Raeynil Ashgnar, the enigmatic hooded Inquisitor, was not supposed to make an appearance in this series at all! But as with many things while writing ‘Coruscant’, at one point I just decided to use this character. Raeynil is more than a MacGuffin (character that is only there to get the plot along but does not play any significant part other than that) though, and will be playing an important part in the future.
And wow, seven pages! I thought this’d be about five pages or bordering six max! (Raeynil: You thought wrong…) No, definitely not expected this to be the longest part in the series! Sometimes I surprise even myself!
Now, there’s a particular little thing I wanted to talk about, namely naming (pun intended) my characters. I used to create most character names with either an online name generator (Vhiran’s an example of that) or just out of the blue. More lately I like to give meanings to the names I give my character, some deeper than others. Mumei was the first nameless in this part who received such a “name with a meaning”. It would be odd to have Raeynil speak of “Commander Aoshi and, uhm, that nameless Nar Shaddaa officer guy”. He had to have a name. Then it hit me! The guy’s nameless, so why not go with that? Zhang Yimou did it in “Hero”, right? So I took an online English-Japanese dictionary and looked up ‘nameless’. Result: Mumei! Mumei it was!
Raeynil Ashgnar’s name is a combination of the names of two minor characters in a story I had began writing on long before I even knew the people of the Earth Jedi Order, with whom I wrote ‘Order 66’; Raeynil and Ashgnar. I liked the names when I created the Inquisitor and decided to go for it. Only while writing ‘Coruscant’ did I see they can in fact have a meaning behind it. Raeynil and Ashgnar were a female and a male character respectively, and since even the Inquisitor’s sex is unknown, a name combining a female and a male name would be fitting. That’s how I see it anyway.
I am also very fond of puns and anagrams so I use them often to name characters (and also locations, ships, organisations, etc.). Finoru Asafia and Sinoa Huu-Fao (‘Kamino’) are anagrams of my own name and my sister’s name respectively. Nalar Namkic, the name of the senior officer from ‘Kessel’ is an anagram too. The author’s notes on that story give a hint on what it is a play, though by telling that it should be clear by now. And Vadi Cin, Tha’ci’s old Padawan from ‘Kamino’? Anagram! Think of a brilliant thinker whose ideas were often far ahead of his time and you’ll find out where her name comes from.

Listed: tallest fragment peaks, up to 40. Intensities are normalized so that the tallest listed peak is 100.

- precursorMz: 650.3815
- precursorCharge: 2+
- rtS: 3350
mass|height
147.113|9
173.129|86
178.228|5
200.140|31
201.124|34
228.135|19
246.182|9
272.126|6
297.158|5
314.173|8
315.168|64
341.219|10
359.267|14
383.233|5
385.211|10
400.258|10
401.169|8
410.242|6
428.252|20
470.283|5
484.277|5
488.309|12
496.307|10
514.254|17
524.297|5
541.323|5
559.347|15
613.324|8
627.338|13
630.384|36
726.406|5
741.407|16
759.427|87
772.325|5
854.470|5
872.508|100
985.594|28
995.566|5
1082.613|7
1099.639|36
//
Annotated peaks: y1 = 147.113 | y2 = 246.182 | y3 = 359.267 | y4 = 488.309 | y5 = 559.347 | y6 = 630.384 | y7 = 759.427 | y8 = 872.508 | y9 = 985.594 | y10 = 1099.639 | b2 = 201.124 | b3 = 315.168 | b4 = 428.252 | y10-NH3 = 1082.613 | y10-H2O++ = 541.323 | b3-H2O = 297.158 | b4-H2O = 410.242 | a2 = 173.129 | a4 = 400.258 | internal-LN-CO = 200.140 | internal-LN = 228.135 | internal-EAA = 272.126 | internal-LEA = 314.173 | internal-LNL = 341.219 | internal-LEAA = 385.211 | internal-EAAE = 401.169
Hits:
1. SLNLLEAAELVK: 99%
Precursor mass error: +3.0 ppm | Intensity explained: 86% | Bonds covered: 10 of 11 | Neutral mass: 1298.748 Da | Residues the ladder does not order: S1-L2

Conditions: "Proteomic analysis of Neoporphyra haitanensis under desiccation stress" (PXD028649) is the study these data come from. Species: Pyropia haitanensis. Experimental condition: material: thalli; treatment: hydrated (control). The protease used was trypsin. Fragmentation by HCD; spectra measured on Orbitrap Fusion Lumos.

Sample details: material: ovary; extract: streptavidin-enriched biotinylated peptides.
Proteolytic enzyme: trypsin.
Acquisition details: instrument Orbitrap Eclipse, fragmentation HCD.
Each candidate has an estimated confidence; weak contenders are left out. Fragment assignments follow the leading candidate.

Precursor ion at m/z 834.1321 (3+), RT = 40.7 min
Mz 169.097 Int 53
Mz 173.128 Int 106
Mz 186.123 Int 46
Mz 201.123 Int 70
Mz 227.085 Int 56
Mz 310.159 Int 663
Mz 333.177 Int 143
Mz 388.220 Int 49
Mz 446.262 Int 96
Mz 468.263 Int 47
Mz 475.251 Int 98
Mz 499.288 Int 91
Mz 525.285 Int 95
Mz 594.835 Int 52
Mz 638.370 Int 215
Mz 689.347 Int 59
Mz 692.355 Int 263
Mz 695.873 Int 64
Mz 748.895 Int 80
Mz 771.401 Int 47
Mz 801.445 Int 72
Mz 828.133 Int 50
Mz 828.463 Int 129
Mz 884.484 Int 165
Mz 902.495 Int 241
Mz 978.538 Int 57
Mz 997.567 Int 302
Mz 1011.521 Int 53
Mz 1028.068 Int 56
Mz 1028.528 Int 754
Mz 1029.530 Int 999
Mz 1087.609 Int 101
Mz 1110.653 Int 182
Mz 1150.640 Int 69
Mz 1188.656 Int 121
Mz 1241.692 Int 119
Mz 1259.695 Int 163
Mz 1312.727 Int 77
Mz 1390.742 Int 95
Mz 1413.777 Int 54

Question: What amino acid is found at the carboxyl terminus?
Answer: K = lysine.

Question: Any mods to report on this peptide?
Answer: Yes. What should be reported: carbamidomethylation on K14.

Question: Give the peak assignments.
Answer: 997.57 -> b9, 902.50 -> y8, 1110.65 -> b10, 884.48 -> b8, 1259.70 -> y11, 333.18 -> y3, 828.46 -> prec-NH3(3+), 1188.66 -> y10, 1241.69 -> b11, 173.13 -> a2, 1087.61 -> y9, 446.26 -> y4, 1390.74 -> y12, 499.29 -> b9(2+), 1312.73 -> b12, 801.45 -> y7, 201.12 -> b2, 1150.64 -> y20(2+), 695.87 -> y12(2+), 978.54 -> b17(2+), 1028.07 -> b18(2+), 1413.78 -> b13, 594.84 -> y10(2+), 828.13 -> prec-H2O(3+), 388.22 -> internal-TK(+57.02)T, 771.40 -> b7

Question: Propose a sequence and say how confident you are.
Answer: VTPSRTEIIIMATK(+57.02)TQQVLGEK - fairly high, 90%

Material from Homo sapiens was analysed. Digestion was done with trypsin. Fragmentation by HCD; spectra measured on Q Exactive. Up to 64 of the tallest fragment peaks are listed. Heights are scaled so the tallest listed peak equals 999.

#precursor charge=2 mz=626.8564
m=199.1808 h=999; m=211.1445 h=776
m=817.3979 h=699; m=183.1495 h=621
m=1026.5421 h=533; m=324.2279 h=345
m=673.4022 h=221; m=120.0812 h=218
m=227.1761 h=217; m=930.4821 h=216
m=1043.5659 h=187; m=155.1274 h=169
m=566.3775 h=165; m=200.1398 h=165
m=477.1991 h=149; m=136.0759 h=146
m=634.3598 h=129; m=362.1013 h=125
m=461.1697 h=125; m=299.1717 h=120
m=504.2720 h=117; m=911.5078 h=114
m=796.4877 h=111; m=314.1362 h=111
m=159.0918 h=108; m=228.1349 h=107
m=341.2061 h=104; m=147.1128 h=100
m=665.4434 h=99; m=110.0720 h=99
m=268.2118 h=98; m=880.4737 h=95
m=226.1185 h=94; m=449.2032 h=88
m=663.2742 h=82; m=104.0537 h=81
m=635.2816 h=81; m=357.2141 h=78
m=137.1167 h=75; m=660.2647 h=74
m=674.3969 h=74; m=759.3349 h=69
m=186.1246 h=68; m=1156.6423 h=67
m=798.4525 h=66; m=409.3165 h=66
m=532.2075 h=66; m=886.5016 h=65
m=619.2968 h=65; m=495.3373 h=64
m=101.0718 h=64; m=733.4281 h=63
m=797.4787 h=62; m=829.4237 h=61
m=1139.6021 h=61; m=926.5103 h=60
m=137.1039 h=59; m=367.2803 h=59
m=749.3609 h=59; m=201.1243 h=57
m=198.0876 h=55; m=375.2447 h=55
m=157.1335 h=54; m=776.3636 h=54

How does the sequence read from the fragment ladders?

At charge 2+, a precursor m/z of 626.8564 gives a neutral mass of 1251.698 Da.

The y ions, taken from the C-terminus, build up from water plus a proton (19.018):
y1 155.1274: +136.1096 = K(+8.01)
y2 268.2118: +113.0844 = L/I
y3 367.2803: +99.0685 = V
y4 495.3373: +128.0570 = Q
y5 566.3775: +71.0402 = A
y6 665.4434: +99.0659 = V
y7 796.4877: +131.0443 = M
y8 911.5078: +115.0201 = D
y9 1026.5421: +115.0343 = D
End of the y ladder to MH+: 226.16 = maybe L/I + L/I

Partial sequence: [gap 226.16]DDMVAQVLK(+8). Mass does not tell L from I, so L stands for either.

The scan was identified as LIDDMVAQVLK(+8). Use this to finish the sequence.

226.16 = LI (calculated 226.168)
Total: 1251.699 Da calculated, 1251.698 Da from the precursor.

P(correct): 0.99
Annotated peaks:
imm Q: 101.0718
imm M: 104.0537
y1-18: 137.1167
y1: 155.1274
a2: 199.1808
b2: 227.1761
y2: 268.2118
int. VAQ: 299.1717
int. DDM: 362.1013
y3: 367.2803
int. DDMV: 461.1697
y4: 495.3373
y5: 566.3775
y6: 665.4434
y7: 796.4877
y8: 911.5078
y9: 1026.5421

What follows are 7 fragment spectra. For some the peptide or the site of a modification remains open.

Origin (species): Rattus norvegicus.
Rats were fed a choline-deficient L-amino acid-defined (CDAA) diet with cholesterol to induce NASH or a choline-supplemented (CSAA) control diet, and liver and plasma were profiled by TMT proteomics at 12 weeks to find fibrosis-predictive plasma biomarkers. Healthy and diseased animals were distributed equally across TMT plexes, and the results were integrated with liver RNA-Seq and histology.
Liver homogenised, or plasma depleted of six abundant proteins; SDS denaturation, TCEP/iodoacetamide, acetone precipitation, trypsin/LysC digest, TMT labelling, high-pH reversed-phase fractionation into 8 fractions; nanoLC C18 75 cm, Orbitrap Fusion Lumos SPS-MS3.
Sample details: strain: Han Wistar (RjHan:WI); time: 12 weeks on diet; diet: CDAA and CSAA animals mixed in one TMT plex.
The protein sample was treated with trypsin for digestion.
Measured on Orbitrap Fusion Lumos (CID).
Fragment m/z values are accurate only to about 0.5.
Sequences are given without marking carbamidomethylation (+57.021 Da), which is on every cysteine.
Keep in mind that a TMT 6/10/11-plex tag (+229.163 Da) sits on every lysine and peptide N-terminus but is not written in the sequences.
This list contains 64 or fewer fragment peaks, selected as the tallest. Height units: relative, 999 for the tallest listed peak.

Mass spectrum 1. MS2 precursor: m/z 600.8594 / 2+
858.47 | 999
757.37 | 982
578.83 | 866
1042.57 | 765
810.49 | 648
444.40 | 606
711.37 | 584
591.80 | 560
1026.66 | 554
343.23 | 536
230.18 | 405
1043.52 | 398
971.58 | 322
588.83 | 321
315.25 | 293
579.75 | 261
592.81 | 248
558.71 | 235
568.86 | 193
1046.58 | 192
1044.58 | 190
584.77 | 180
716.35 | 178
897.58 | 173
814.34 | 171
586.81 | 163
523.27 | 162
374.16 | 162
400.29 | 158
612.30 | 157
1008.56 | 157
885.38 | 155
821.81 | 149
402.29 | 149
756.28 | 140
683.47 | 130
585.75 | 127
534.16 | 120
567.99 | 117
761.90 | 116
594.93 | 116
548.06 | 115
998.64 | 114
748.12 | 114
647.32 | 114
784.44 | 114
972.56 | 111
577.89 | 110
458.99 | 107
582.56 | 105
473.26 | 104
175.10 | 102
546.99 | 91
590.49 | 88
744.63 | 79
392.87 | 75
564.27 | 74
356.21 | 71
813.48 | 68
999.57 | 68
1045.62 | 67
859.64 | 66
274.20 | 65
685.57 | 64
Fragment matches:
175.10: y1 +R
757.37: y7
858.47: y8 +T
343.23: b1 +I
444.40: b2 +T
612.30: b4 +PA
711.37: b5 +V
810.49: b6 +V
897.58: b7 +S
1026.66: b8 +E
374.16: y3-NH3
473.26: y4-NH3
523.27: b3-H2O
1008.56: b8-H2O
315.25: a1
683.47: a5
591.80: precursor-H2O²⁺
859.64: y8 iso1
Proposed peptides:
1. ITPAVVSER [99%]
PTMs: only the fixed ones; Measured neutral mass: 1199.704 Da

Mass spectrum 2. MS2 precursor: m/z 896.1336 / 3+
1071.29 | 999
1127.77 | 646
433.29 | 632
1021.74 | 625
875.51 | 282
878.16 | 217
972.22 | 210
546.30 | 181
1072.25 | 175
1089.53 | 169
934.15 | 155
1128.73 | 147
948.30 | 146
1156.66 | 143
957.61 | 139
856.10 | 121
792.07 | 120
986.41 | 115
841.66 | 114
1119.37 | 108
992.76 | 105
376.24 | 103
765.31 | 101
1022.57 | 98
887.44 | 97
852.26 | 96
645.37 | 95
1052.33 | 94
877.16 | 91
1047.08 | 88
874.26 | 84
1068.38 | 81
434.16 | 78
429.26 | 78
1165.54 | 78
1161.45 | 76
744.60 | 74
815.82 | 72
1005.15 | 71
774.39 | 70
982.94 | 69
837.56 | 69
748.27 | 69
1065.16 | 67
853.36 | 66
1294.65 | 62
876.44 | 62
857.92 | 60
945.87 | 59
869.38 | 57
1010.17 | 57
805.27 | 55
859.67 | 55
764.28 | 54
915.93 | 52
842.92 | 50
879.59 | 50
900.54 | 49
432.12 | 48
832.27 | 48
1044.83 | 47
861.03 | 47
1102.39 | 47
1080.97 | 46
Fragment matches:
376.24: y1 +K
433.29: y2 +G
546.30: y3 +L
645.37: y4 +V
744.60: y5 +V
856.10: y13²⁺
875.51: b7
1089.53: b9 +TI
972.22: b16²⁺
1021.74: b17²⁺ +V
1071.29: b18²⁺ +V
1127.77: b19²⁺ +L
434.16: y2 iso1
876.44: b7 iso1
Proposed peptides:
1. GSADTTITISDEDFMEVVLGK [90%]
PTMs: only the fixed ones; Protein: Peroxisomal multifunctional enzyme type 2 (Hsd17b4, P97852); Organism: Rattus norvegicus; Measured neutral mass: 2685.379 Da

Then there are characters that are based on existing people or characters and their names are a play on the original names. Tha’ci is the best example. She was based on my favourite character from the Soul Calibur game series, the kunoichi and demon hunter Taki.
Lastly, some of the characters have just been assigned names that happened to fit them but don’t have any particular meaning. Shu Yi from ‘Kamino’ is one of them. I came up with her name after viewing some other Kaminoan names. It didn’t have any meaning (that I know of), but, it sounded Kaminoan to me and I liked the sound of it, so I stuck with it. And that, as they say, is that.
Thus concludes chapter 7, the last chapter of ‘Between the Conclaves’ (yes, I know it’s now technically beyond the conclaves. Shut up! :P). But that doesn’t mean the series is over yet. An epilogue will be written to conclude of the series. Some of the loose ends will be tied together, some will not, and yet other ends may be completely unravelled (as in, summoning even more questions! Ahahaha!) I hope you enjoyed this near last part of the series. I know there were a whole lot of chunks of long dialogue this time around, but they were necessary for the extensive explanation Shamila had to be given and I hope it didn’t turn out all too long-winded and/or repetitive as I thought it was at times.
Anyway, thanks for sticking with me so far and see you in the epilogue!